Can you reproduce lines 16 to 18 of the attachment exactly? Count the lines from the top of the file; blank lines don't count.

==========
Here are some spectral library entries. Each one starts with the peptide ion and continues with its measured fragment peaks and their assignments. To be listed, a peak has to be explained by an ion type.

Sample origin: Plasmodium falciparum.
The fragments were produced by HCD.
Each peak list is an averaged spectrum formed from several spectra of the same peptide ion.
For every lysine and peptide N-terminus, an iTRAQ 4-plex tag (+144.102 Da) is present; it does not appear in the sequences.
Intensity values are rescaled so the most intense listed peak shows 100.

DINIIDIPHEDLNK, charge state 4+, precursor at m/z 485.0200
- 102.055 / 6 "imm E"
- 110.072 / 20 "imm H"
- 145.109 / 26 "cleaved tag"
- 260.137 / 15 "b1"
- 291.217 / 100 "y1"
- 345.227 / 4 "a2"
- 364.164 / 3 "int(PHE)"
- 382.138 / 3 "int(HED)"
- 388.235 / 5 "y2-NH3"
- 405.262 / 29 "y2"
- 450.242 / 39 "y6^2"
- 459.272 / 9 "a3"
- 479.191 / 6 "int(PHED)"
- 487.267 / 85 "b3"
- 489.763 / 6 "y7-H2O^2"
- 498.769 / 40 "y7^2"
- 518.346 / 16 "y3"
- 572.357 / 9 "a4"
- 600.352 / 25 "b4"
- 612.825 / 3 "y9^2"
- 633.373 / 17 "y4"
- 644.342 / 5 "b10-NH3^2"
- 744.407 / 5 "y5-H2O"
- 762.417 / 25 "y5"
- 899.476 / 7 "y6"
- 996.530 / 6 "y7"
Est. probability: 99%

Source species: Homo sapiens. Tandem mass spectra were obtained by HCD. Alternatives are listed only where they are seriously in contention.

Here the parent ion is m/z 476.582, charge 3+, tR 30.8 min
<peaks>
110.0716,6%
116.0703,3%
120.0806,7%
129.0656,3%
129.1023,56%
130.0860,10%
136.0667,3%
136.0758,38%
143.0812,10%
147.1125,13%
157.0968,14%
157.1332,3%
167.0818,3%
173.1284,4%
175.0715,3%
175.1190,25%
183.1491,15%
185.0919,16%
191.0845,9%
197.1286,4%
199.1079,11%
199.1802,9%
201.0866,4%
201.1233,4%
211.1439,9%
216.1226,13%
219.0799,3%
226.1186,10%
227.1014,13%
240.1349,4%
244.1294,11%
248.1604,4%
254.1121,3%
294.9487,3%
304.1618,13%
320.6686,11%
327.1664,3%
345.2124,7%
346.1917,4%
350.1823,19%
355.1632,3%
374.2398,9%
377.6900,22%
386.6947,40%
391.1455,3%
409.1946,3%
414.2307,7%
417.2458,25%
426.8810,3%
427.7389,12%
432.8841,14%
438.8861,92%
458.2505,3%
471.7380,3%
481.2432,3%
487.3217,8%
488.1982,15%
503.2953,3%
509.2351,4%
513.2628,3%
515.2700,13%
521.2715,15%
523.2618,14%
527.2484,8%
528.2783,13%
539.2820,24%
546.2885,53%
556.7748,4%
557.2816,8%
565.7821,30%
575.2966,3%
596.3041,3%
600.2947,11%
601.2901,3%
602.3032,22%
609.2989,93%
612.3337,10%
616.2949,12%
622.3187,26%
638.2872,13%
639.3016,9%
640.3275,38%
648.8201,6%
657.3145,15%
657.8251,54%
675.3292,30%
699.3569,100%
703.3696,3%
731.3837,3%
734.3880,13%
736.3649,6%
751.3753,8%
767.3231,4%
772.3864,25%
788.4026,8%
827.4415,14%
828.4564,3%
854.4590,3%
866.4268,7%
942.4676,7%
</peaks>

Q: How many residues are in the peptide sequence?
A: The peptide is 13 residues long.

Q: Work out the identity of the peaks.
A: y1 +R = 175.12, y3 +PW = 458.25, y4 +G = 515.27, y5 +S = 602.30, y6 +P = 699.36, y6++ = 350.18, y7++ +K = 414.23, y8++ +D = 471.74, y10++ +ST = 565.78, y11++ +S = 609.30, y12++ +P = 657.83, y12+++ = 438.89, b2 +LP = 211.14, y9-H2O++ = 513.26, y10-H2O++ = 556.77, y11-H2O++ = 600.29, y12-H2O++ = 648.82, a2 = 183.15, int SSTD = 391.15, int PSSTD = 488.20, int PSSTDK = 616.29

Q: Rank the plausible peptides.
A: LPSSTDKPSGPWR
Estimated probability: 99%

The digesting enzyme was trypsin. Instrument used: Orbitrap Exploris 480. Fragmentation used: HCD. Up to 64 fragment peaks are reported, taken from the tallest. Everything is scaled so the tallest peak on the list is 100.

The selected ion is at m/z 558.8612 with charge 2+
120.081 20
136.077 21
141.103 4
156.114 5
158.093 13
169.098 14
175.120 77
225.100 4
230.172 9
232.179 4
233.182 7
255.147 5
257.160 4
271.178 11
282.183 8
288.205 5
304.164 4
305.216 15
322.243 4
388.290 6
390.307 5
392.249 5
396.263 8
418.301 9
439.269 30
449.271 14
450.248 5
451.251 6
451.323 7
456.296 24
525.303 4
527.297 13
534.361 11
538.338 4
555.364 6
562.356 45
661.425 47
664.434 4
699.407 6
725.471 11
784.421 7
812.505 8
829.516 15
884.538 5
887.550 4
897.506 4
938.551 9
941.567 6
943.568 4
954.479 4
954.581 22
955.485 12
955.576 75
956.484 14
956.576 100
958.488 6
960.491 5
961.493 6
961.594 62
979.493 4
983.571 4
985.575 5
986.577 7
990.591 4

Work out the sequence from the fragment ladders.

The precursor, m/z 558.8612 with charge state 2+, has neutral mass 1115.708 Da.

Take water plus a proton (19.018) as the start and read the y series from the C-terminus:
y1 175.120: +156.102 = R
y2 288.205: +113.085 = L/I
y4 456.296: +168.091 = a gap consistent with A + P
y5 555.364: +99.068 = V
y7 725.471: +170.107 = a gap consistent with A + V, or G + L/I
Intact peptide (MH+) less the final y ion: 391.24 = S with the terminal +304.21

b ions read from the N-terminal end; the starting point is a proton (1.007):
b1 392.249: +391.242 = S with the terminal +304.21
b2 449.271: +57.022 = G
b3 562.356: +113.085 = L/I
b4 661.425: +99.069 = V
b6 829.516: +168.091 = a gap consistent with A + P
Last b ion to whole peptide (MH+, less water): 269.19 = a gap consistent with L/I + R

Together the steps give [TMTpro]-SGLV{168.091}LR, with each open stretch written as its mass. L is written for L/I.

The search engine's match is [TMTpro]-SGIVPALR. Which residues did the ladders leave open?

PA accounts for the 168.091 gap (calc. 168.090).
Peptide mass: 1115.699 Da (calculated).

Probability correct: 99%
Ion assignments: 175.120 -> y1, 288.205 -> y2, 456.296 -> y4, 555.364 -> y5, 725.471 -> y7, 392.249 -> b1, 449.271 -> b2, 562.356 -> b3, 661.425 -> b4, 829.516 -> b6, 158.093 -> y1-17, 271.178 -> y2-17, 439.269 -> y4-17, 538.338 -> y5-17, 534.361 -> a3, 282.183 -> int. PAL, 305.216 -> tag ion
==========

- 388.235 / 5 "y2-NH3"
- 405.262 / 29 "y2"
- 450.242 / 39 "y6^2"